Chief Dan George was a chief of the Tsleil-Waututh Nation in British Columbia and a prominent Indigenous actor, poet, and activist. He often spoke and wrote about his perspectives on death and grief. One of his most famous quotes on this topic is:
"When I'm dead, I'm going to my ancestors, and they're going to ask me two questions: 'What did you learn?' and 'What did you teach?' And if I don't have any good answers, I'm in trouble." This quote reflects Chief Dan George's belief in the importance of both learning and teaching throughout one's life, and the idea that death is not an end but a continuation of one's journey. It also suggests that there is a responsibility to share knowledge and wisdom with others, and to live a life that reflects these values.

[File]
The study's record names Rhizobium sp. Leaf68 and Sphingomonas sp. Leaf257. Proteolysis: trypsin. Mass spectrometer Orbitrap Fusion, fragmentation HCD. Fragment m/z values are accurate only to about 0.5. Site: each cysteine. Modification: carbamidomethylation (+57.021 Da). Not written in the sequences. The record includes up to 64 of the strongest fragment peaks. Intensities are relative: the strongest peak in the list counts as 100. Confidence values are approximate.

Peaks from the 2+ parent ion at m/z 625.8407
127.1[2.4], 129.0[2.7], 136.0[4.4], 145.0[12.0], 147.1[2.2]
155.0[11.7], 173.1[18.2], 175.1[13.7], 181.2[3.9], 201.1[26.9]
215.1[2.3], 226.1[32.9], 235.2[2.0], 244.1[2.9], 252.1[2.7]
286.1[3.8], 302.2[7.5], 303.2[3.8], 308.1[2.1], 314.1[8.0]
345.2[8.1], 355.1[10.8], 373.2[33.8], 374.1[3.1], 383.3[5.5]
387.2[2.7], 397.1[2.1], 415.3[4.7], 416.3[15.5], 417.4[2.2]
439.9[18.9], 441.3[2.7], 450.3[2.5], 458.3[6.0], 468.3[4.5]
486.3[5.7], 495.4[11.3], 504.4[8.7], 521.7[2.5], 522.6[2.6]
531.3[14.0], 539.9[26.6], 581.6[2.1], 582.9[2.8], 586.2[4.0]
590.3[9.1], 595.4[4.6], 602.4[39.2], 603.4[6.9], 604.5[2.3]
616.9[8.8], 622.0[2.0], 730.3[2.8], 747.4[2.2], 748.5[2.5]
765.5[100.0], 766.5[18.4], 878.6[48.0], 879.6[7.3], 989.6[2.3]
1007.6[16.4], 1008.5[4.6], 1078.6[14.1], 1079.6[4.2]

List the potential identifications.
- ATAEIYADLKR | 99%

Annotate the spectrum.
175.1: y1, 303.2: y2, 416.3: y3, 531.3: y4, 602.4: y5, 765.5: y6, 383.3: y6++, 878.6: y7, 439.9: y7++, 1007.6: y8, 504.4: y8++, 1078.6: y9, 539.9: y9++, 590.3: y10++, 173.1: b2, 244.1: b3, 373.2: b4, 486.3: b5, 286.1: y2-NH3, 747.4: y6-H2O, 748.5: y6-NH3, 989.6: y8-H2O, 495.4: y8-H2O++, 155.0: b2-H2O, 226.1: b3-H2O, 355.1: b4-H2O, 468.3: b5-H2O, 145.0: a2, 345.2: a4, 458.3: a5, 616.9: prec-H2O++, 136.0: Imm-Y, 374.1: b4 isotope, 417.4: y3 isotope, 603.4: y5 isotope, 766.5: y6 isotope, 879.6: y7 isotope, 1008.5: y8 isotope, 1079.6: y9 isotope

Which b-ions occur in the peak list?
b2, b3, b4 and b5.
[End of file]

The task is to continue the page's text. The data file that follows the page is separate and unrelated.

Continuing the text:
In another quote, Chief Dan George expressed his view that grief is a natural and necessary part of the human experience:
"Grief never ends... But it changes. It's a passage, not a place to stay. Grief is not a sign of weakness, nor a lack of faith... It is the price of love."
This quote speaks to the idea that grief is a process of adaptation and transformation, rather than something that can be "fixed" or "cured."
It also suggests that the experience of grief is a testament to the depth of one's love and connection to the person who has died.